Lately we’ve been getting more requests for furniture DIY projects. Luckily this awesome tutorial from Sarah Torrence of 508 Restoration & Design for a salvaged barnwood headboard landed in my inbox, and was just too pretty to pass up. Due to their size and the amount of use they receive, headboards can be intimidating, even if the form is fairly straightforward. Sarah had demystified the process and given us a great starter project for anyone looking to give their bedroom a bit of that rustic, organic feel a perfect quick and easy refresh for fall. Thank you so much for sharing, Sarah! —Kate
Read the full how-to after the jump!
This project was born because we needed a headboard, we already had some fantastic oak barn wood and we were ready to build something that was meaningful to us. In the end, we didn’t want anything fancy- just a simple peaceful room. We have worked with barn wood a lot and are familiar with how great it can look sanded, waxed, stained, stenciled…. but we have always loved the natural gray weathered look it has when we first collect it. Our main goal: create a simple headboard that is clean but looks as natural as possible. Even if you don’t have access to barn wood, a similar look can easily be achieved with regular wood from a home improvement store that is stained with driftwood stain. Either way, it doesn’t have to be perfect…. just your own! —Sarah
- old barn wood (any length)
- 1.5″ wood screws (depends on the thickness of your boards)
- (2) 1” x 4” x 64” boards for legs
- scrap wood & wood shims (optional)
- fine grit sanding sponge
- stiff-bristle scrub brush
- finish (we used 2–3 cans of Valspar clear flat spray)
- (4) 2″ bolts with 5/8 hex nut
- miter saw
- ratchet or wrenches for tightening bolts
- air compressor (optional)
1. Start by determining the size of your actual headboard (without legs) and chalk this area out on the ground. For our queen size bed, the actual barn wood part was 44” x 64”. This gives you a space to easily lay out your barn wood pieces.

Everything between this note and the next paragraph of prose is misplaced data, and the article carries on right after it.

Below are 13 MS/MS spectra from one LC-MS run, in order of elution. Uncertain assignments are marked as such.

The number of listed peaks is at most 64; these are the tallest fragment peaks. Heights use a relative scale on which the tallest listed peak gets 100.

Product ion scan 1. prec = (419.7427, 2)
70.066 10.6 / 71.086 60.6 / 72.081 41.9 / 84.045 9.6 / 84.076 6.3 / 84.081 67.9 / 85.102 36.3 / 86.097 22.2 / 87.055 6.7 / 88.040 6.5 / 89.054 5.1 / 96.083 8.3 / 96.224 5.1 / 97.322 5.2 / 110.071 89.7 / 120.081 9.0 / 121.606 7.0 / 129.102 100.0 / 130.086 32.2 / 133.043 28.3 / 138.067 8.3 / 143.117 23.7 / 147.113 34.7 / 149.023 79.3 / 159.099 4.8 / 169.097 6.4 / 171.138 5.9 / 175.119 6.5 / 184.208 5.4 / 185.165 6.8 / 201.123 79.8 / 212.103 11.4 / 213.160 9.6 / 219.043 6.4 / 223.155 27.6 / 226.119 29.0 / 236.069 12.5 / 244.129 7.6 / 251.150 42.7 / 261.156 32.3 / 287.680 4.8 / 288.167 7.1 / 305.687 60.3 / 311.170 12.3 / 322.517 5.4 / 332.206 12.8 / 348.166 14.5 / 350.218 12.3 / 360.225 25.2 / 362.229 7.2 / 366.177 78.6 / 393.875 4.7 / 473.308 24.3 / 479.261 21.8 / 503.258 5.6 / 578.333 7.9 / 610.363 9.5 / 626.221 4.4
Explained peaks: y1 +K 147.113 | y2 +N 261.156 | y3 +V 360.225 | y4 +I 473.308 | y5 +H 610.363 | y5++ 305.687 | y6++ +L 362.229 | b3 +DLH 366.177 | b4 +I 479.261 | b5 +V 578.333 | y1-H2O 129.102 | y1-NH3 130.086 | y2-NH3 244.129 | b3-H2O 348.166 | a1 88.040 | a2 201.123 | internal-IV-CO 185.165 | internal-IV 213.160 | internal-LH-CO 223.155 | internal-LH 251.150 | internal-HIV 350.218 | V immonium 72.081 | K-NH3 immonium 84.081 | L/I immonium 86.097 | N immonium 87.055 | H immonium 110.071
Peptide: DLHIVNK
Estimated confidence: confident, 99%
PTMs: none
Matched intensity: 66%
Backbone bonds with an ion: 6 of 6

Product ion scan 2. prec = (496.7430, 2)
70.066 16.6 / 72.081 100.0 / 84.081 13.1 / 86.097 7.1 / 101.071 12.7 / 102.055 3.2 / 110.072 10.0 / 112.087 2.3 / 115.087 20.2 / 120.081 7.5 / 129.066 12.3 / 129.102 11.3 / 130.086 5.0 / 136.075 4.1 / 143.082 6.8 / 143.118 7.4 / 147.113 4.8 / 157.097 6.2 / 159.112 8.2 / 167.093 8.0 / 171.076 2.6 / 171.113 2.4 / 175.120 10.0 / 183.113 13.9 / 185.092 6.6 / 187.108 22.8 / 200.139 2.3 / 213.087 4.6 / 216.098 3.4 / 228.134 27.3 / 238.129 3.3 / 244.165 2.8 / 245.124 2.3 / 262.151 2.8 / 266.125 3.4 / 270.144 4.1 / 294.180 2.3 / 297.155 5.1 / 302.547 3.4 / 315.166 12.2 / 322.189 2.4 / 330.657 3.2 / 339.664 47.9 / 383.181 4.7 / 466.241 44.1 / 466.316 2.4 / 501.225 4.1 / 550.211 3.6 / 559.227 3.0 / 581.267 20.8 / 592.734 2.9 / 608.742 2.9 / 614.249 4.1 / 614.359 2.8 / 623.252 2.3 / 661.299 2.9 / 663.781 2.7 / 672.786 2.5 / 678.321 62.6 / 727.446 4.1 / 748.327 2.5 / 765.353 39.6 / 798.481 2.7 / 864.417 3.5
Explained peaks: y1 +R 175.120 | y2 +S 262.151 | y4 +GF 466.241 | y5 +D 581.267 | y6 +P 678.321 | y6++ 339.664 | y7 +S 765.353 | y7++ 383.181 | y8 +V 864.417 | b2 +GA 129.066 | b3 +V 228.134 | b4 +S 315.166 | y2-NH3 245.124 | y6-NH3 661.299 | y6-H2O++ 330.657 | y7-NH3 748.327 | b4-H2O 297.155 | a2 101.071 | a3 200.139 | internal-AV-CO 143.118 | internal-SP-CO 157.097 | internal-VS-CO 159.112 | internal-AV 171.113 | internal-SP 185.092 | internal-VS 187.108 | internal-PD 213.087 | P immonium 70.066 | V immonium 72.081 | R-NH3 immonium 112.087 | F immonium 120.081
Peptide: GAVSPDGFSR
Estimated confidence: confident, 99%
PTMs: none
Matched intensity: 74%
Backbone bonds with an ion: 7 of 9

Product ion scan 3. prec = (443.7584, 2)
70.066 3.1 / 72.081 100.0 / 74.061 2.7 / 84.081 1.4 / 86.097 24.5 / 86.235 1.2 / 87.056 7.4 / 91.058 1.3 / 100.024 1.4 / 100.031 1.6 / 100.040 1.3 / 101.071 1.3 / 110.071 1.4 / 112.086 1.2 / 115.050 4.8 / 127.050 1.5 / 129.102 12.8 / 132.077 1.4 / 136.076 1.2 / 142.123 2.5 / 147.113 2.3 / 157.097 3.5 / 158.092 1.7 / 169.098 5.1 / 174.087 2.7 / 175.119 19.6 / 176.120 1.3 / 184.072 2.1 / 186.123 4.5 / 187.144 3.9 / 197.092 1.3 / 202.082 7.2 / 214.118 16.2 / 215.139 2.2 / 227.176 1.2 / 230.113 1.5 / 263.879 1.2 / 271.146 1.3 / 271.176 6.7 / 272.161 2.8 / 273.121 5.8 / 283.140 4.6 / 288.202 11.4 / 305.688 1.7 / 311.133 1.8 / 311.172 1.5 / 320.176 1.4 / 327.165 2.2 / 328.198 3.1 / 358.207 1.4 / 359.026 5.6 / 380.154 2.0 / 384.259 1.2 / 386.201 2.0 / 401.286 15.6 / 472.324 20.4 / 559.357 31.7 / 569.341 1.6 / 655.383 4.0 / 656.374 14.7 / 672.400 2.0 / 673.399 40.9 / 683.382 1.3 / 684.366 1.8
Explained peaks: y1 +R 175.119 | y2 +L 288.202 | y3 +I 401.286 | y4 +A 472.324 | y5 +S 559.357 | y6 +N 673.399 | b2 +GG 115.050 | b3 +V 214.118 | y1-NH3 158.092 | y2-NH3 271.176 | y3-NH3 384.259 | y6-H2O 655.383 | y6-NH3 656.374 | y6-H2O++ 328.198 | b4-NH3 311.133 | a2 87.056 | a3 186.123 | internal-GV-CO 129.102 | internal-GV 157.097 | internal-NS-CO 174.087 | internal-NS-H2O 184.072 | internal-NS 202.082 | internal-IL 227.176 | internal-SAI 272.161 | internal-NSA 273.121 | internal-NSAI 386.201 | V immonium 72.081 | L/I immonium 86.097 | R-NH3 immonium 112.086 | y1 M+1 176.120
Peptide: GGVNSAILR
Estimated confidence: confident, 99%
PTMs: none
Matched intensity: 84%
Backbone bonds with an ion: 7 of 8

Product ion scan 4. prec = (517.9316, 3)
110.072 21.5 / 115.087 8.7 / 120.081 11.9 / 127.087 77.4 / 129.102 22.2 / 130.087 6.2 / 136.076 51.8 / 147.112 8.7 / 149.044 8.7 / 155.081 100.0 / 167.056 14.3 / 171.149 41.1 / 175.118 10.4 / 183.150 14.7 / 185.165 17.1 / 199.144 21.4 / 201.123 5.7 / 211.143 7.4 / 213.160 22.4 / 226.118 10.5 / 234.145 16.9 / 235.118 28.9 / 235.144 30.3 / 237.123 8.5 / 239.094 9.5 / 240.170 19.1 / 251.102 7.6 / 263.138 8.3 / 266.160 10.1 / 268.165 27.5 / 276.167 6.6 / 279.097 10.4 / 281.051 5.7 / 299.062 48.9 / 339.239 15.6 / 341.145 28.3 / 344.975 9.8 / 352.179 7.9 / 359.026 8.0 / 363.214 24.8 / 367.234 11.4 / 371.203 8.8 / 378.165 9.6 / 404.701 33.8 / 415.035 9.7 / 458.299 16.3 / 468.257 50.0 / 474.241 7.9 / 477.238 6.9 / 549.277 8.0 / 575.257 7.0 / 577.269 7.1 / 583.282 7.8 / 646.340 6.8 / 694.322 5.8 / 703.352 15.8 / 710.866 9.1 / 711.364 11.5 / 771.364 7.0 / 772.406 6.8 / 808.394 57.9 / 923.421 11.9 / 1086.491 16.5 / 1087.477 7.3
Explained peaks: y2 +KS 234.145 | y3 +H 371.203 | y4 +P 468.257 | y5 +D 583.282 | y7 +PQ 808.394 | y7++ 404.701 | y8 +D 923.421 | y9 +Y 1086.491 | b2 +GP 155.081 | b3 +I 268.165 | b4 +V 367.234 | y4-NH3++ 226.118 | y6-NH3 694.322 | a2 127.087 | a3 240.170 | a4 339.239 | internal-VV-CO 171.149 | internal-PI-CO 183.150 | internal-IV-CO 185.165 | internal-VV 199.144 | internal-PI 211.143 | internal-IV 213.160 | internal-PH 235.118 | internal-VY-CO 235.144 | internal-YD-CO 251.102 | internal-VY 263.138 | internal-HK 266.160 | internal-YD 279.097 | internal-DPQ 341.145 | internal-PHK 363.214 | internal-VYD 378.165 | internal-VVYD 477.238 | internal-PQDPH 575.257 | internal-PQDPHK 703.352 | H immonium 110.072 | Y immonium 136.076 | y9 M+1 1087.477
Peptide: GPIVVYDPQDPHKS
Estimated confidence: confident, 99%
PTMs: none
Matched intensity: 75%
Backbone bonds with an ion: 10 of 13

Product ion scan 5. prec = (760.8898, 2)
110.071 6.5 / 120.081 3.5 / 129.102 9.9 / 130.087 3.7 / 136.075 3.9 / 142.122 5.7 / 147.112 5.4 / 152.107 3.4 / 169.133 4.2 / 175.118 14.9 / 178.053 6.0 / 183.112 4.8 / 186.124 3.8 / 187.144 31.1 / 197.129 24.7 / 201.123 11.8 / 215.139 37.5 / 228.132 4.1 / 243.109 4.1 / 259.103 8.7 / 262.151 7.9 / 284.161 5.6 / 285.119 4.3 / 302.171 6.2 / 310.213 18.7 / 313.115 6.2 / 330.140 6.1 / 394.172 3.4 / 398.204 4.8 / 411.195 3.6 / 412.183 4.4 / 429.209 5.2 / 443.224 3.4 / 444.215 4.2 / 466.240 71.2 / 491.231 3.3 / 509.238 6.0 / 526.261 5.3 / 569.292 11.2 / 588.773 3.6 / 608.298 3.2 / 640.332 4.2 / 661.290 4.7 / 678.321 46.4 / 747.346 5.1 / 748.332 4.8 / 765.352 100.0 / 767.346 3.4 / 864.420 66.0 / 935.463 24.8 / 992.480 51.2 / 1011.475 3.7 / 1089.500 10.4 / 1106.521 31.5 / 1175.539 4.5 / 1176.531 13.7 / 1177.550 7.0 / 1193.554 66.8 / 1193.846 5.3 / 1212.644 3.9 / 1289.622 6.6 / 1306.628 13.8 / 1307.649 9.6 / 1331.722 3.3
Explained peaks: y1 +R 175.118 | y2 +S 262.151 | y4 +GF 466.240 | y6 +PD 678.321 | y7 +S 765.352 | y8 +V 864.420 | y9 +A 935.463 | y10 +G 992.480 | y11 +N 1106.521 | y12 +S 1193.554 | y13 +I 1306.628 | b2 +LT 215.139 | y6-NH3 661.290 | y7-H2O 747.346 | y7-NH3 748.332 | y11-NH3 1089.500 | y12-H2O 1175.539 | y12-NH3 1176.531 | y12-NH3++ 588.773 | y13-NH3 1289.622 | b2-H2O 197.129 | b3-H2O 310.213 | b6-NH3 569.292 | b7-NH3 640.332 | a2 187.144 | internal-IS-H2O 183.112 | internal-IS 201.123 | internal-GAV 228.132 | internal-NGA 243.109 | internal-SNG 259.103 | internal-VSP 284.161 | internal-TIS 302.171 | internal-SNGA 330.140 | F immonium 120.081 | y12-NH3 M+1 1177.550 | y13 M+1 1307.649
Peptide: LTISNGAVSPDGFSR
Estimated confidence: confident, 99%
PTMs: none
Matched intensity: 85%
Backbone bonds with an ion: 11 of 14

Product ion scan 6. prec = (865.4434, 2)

2. Begin placing your pieces where you want them — do this before cutting by just laying them on top of each other. BE CREATIVE. We wanted ours staggered, so we just placed the boards on top of each other until we knew where our cuts would be. If you have long enough boards, you can just do them all one length.
3. Mark with a pencil where you want to cut each piece and cut with a miter saw.
Note: Keep in mind that actual barn wood is random and not necessarily square. So when you are cutting and lining things up, it won’t be perfect. This is the beauty. There will be gaps and imperfections.
4. Next, flip all the pieces over so that you can begin attaching the legs and secure the staggered pieces (joints).
5. Cut your (2) 1” x 4”s to the desired height for the legs. Our legs were 64″. Use the wood screws to screw in legs about 2″ to 4″ from the top and along the edges of the barn wood.
6. At every joint/seam, attach scrap pieces of wood (we used varying sizes, all roughly 1/2″ thick). Because the thickness of our barn wood was varied, we used the shims to make sure the front side of the headboard was fairly flush.
If you have chosen pieces that are all one length, you don’t have to worry about this step, although I suggest you screw another 1” x 4” along the middle of the headboard for extra support.
Now that the piece is constructed, it looks like this:
7. Make sure the surface is clean (splinter and dust free!). Start by sanding the entire piece thoroughly, but not heavily, with a fine grit sanding sponge. Then clean thoroughly with a DRY scrub brush. Finally, blow the dust off with an air compressor.
8. If you want to add something personal, now is the time to do it. We wrote “awake my soul” with chalk and then hand-painted over that with latex paint.
9. Spray with 3 to 5 coats of a flat, clear finish. We found that the flat spray was the product that kept the wood most true to its natural gray, weathered look. We added several extra coats of spray near the bottom of the headboard where our sheets would be. Let dry for 24 to 48 hours.
10. To attach to a basic metal frame, you will need to line the legs up with the frame and mark where your bolts will go. Then drill your 2 holes in each leg, insert the bolts and tighten.